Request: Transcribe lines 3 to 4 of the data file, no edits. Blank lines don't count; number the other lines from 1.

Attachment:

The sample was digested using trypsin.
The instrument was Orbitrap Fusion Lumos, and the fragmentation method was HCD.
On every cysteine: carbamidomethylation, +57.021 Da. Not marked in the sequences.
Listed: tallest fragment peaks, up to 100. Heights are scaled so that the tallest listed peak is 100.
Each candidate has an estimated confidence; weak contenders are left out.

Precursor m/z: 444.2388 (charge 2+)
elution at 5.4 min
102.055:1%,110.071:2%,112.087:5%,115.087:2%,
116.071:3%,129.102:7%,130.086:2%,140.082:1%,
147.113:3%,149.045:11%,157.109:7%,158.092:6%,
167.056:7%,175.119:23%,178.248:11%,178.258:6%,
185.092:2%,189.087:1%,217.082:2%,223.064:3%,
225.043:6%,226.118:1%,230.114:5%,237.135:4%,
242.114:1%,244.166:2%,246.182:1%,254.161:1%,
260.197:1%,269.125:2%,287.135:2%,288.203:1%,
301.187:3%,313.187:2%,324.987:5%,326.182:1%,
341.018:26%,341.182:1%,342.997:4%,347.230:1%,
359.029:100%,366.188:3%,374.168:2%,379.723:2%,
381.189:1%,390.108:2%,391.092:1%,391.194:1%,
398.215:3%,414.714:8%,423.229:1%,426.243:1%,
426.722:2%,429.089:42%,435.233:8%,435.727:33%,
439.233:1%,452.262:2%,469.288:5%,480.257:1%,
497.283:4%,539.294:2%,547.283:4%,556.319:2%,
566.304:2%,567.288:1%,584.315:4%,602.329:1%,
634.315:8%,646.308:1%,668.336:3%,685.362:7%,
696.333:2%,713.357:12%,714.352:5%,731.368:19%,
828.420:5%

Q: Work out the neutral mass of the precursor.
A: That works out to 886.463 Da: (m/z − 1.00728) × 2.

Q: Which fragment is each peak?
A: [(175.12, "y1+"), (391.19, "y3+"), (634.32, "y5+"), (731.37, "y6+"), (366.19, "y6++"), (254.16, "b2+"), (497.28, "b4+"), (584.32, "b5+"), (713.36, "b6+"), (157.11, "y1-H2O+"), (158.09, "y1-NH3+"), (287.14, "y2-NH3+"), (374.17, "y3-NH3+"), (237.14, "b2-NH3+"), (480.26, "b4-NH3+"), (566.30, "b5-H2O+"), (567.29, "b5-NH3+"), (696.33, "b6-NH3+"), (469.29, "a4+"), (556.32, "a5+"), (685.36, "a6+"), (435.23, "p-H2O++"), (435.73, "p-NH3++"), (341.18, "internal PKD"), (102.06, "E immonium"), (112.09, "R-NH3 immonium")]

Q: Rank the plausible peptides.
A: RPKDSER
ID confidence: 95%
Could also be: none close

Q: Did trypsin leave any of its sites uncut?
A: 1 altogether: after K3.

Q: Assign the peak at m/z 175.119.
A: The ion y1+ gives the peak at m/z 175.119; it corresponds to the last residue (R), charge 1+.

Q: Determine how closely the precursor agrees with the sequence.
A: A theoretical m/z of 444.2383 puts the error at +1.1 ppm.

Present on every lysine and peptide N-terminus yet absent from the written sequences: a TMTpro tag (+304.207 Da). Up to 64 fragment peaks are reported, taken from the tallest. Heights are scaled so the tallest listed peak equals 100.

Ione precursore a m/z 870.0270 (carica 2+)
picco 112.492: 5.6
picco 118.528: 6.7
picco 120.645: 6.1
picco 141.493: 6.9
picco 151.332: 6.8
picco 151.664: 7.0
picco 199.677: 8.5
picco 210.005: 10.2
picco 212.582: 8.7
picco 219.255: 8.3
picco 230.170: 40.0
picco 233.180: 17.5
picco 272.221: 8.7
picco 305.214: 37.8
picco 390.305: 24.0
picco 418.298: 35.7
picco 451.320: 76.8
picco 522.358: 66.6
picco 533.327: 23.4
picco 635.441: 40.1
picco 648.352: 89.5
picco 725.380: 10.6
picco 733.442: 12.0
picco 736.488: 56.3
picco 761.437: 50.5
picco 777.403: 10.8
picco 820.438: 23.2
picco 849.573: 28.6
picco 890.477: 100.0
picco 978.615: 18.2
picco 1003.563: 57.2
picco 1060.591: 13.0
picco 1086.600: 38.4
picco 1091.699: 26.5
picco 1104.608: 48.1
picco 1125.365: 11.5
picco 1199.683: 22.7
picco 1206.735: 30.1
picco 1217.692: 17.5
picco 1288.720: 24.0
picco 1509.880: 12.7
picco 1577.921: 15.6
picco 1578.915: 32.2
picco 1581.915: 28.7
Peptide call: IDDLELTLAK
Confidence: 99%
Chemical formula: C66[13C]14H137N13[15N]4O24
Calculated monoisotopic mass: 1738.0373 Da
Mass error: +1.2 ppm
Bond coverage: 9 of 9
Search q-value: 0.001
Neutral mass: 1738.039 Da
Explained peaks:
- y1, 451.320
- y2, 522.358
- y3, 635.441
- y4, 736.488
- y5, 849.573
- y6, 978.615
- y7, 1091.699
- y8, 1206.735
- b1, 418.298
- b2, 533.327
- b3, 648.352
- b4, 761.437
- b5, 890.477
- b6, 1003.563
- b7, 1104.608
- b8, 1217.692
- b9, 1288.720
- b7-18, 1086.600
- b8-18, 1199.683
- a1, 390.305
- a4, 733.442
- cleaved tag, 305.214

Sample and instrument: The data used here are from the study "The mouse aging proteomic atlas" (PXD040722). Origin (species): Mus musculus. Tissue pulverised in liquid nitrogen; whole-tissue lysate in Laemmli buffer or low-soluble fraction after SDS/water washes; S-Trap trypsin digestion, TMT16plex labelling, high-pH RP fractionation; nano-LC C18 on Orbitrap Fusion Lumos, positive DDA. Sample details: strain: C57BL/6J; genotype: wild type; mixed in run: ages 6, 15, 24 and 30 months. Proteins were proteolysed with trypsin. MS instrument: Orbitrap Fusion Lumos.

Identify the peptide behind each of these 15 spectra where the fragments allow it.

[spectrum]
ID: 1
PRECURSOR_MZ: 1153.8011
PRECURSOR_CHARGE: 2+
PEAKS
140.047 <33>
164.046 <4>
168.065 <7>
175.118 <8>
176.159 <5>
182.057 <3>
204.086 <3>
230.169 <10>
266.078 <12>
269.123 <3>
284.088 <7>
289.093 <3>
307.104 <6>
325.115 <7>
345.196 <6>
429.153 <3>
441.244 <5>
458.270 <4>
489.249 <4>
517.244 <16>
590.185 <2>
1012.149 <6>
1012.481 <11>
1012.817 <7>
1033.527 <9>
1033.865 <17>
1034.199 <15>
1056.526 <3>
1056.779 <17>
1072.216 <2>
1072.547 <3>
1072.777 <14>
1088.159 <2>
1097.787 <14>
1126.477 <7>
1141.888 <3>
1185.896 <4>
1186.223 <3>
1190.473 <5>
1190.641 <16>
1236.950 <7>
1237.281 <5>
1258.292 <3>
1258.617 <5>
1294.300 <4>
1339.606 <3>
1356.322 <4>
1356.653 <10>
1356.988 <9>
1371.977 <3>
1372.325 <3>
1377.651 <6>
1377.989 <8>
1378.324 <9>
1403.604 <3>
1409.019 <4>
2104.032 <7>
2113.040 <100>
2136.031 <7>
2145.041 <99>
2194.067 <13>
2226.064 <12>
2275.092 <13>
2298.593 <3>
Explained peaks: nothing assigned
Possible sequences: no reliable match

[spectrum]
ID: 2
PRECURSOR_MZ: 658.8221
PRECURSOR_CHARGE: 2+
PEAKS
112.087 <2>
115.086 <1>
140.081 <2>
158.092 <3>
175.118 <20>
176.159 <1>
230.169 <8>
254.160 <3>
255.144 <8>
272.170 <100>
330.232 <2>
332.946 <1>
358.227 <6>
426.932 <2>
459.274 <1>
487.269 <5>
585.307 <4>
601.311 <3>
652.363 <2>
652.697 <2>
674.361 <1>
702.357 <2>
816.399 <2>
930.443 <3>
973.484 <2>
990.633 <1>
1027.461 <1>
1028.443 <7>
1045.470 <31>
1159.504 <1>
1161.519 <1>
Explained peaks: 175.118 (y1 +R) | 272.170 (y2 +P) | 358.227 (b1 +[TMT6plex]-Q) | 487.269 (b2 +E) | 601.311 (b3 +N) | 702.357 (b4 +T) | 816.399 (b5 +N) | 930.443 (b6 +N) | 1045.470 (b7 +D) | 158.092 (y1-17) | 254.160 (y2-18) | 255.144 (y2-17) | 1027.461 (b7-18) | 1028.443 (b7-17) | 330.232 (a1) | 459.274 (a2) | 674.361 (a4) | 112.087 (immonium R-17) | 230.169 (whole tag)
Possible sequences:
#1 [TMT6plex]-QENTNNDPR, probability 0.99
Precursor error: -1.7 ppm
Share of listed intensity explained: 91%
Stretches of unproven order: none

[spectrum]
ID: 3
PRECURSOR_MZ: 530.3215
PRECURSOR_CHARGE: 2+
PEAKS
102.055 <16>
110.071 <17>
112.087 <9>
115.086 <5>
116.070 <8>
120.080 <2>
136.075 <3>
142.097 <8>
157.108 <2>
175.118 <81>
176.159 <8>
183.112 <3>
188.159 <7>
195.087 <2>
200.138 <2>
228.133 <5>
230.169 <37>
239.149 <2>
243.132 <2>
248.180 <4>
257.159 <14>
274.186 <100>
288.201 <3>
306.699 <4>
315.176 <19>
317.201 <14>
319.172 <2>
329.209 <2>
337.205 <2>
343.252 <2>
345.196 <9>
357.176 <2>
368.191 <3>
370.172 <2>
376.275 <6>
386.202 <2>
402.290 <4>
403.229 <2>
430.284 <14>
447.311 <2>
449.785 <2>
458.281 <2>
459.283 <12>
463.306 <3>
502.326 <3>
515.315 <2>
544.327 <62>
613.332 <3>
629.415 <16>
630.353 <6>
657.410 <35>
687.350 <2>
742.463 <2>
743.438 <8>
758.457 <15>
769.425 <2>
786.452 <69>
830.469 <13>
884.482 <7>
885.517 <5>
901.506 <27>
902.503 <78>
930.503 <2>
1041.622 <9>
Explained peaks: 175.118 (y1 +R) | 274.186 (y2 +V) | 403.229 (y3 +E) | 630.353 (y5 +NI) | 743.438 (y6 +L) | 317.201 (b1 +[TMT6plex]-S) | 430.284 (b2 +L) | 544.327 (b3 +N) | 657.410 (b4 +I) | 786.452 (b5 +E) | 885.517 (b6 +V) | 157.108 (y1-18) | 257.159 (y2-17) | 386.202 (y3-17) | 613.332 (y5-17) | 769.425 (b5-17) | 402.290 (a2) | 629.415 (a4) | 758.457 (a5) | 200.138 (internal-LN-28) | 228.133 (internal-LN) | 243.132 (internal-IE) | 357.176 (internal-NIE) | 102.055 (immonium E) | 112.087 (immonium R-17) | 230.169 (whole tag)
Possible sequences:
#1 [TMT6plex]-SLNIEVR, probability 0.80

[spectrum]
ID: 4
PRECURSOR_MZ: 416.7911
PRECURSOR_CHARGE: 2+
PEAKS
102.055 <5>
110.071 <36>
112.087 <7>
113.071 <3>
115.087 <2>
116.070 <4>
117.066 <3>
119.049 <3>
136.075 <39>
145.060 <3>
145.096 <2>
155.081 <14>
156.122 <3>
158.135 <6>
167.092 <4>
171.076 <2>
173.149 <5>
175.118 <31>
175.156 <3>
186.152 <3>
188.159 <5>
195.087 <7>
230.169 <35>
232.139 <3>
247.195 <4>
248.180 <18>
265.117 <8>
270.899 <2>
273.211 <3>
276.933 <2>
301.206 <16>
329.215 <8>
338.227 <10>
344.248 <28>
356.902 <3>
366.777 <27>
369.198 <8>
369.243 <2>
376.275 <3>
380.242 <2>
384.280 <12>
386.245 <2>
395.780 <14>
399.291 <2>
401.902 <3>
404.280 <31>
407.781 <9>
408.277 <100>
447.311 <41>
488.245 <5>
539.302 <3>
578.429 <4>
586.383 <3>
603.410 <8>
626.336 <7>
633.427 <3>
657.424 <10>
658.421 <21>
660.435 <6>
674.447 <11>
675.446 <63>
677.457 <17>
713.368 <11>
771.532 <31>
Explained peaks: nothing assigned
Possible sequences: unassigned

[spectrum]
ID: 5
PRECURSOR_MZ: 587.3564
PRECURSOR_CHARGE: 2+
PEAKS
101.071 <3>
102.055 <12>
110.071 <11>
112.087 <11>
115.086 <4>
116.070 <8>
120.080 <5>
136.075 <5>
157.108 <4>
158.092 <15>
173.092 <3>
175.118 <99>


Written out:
On every cysteine: carbamidomethylation, +57.021 Da. Not marked in the sequences.
Listed: tallest fragment peaks, up to 100. Heights are scaled so that the tallest listed peak is 100.